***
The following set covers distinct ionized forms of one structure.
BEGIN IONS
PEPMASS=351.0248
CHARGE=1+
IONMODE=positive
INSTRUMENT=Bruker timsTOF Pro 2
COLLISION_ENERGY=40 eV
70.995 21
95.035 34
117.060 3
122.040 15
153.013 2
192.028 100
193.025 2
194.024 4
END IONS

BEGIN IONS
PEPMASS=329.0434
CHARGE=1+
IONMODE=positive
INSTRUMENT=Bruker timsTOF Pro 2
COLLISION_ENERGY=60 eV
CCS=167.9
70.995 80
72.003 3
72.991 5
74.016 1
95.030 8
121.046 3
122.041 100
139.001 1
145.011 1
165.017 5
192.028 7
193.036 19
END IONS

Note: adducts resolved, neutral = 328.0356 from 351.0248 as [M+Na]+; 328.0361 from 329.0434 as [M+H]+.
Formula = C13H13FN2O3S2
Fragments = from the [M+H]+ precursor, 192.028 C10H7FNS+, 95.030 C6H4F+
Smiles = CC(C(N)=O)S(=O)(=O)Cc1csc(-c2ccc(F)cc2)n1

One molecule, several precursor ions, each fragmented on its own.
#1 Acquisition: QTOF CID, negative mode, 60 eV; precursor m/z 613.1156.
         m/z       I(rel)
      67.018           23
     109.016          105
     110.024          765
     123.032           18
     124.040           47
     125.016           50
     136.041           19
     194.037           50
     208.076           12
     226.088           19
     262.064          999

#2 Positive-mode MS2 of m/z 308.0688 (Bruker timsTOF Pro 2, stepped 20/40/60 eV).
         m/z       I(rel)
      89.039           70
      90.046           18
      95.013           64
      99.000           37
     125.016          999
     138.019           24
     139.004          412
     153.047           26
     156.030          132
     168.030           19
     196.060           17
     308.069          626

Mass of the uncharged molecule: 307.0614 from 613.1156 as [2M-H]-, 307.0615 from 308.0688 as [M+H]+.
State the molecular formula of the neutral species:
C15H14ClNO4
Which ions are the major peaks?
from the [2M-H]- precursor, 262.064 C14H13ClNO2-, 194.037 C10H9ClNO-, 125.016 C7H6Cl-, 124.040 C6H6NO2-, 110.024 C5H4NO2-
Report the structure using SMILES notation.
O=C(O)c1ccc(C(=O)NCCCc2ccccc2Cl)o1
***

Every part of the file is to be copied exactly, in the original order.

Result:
The following set covers distinct ionized forms of one structure.
BEGIN IONS
PEPMASS=351.0248
CHARGE=1+
IONMODE=positive
INSTRUMENT=Bruker timsTOF Pro 2
COLLISION_ENERGY=40 eV
70.995 21
95.035 34
117.060 3
122.040 15
153.013 2
192.028 100
193.025 2
194.024 4
END IONS

BEGIN IONS
PEPMASS=329.0434
CHARGE=1+
IONMODE=positive
INSTRUMENT=Bruker timsTOF Pro 2
COLLISION_ENERGY=60 eV
CCS=167.9
70.995 80
72.003 3
72.991 5
74.016 1
95.030 8
121.046 3
122.041 100
139.001 1
145.011 1
165.017 5
192.028 7
193.036 19
END IONS

Note: adducts resolved, neutral = 328.0356 from 351.0248 as [M+Na]+; 328.0361 from 329.0434 as [M+H]+.
Formula = C13H13FN2O3S2
Fragments = from the [M+H]+ precursor, 192.028 C10H7FNS+, 95.030 C6H4F+
Smiles = CC(C(N)=O)S(=O)(=O)Cc1csc(-c2ccc(F)cc2)n1

One molecule, several precursor ions, each fragmented on its own.
#1 Acquisition: QTOF CID, negative mode, 60 eV; precursor m/z 613.1156.
         m/z       I(rel)
      67.018           23
     109.016          105
     110.024          765
     123.032           18
     124.040           47
     125.016           50
     136.041           19
     194.037           50
     208.076           12
     226.088           19
     262.064          999

#2 Positive-mode MS2 of m/z 308.0688 (Bruker timsTOF Pro 2, stepped 20/40/60 eV).
         m/z       I(rel)
      89.039           70
      90.046           18
      95.013           64
      99.000           37
     125.016          999
     138.019           24
     139.004          412
     153.047           26
     156.030          132
     168.030           19
     196.060           17
     308.069          626

Mass of the uncharged molecule: 307.0614 from 613.1156 as [2M-H]-, 307.0615 from 308.0688 as [M+H]+.
State the molecular formula of the neutral species:
C15H14ClNO4
Which ions are the major peaks?
from the [2M-H]- precursor, 262.064 C14H13ClNO2-, 194.037 C10H9ClNO-, 125.016 C7H6Cl-, 124.040 C6H6NO2-, 110.024 C5H4NO2-
Report the structure using SMILES notation.
O=C(O)c1ccc(C(=O)NCCCc2ccccc2Cl)o1